This was a change from his earlier works, which were often done in series to capture the changing light of weather, times of day and seasons. Art historians joke that you can set your watch by some of those earlier works. And there's some truth to it. The art dealer Ambroise Vollard once recounted seeing Monet get out of his car, look at the sun, check his watch and say, "I'm a half-hour late. I'll come back tomorrow."
Yet most of the works in this exhibition convey more about Monet's time of life than they do about the scene's time of day. They attempt to summarize the experience of seeing a landscape and being in it -- of actually feeling the light fall and break on every little surface.
Monet's ability to move between the physical and visual aspects of a scene -- between surface and space -- made water an ideal problem and subject for him. A key attraction was its obvious yet elusive visual depth.
In his Water Lilies of 1903 and other pond paintings, he tipped the picture's perspective downward to take advantage of that, viewing the surrounding landscape and sky in a mirror of water.
Peering into the reflections became his means of looking out. It yielded a topsy-turvy world in which down is up -- clouds are in the middle or on the bottom -- and light often radiates from the bottom, rather than from the top. That may explain why, when the Arizona Republic ran its recent feature on the Monet show, it reproduced one Monet painting upside down and another sideways.
Some modern scholars view the abstracting approach Monet took toward these paintings, and the vaporous colors and gestural brush strokes evident in works like Wisteria from 1919-1920 or the several images of The Path With Rose Trellises as an indication that he was leaning toward abstract expressionism and color field painting, which came along after the Second World War.
But Monet was too much the realist to sever his ties with nature. Abstract as many of his later works are, they are filled with clues about the world they refer to.
In his views of The Path With Rose Trellises, the balance of shadows and highlights in his flurry of arching paint strokes give the eyes just enough to discern the reality in the scene. The darkened edges of the lily pads in Water Lilies and Agapanthus and other similar paintings show the shadowy separation of flower and water. And in his Weeping Willow, and other works, he relied on the old trick of creating layers of space and a sense of movement by overlaying vertical on horizontal brush strokes.
The abstraction in these works wasn't entirely new. Monet had taken the "reality" of earlier impressionist paintings, like his 1878 view of Rue Montorgueil bedecked with flags -- right to its visual limits.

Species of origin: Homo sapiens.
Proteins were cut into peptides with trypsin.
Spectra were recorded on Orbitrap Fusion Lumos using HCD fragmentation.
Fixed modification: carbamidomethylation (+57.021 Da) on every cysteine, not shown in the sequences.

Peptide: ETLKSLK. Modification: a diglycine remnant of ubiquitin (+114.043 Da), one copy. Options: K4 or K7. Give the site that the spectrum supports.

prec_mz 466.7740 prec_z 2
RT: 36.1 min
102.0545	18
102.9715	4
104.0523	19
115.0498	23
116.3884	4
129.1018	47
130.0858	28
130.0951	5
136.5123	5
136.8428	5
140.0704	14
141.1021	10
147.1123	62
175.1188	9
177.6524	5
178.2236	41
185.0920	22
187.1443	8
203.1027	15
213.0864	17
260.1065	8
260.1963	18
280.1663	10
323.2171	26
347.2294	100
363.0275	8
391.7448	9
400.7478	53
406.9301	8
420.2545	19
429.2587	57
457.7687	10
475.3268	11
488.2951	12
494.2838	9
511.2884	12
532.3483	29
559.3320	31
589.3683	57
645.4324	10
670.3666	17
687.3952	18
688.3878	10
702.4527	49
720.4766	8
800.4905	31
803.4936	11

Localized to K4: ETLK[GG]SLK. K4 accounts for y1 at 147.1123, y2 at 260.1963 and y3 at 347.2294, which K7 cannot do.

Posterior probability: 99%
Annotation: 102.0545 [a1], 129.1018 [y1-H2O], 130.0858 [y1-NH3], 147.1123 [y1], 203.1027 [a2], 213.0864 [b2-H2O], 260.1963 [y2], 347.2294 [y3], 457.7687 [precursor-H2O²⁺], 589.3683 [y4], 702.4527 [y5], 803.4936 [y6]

Yet there's considerably more tension between the real and unreal in these later works. That's partly because of his increased preoccupation with fragmentary scenes, and partly because he was losing his eyesight to cataracts.
His eye troubles began around 1907.
By 1912, he couldn't see much through his right eye. He told friends that he could no longer see blue or red or yellow. He knew they existed because he had them on his palette, but "I no longer see them as I once did, and yet I remember very well the colors which they gave me."
Through the rest of that decade, his eyesight continued to fail.
And he struggled increasingly to reconcile what he was seeing -- and not seeing -- with what he was painting.
He wrote that he was ruining paintings by trying to rework them.
In the early 1920s, one doctor estimated that Monet was entirely blind in his right eye and had only 10 percent vision in his left.
Like other painters who have slowly lost their vision, Monet relied increasingly on his memory of colors and shapes to make his paintings. And he adjusted his craft, broadening and lengthening his brush strokes to increase their impact.
Surgery in 1923 helped to restore some vision.
But that didn't alter the heavier, more gestural brushwork he had adopted. Nor did it change the way he imagined his world in layers and textures of paint.
If visitors to this show truly want to see that, they are going to have to avoid looking with their ears. Most of the hundreds roaming through the galleries the other day never got closer than 10 or 12 feet from the paintings -- a distance at which the paintings may as well have been posters. Engrossed in their audio guides, they seemed happy to have a voice tell them what they were seeing. They were missing the flurries of brush strokes that make these images so difficult and perplexing from close up, where Monet painted them.
One woman was so preoccupied by what the tape was telling her she should see that, after squinting at the swirls of fiery red and muted green paint in the House From the Rose Garden (1922-24), she finally shook her head, pulled the headphones off and blurted out, "Where's the damn roof of the house? I don't see it."
Good God, you'd have to be blind.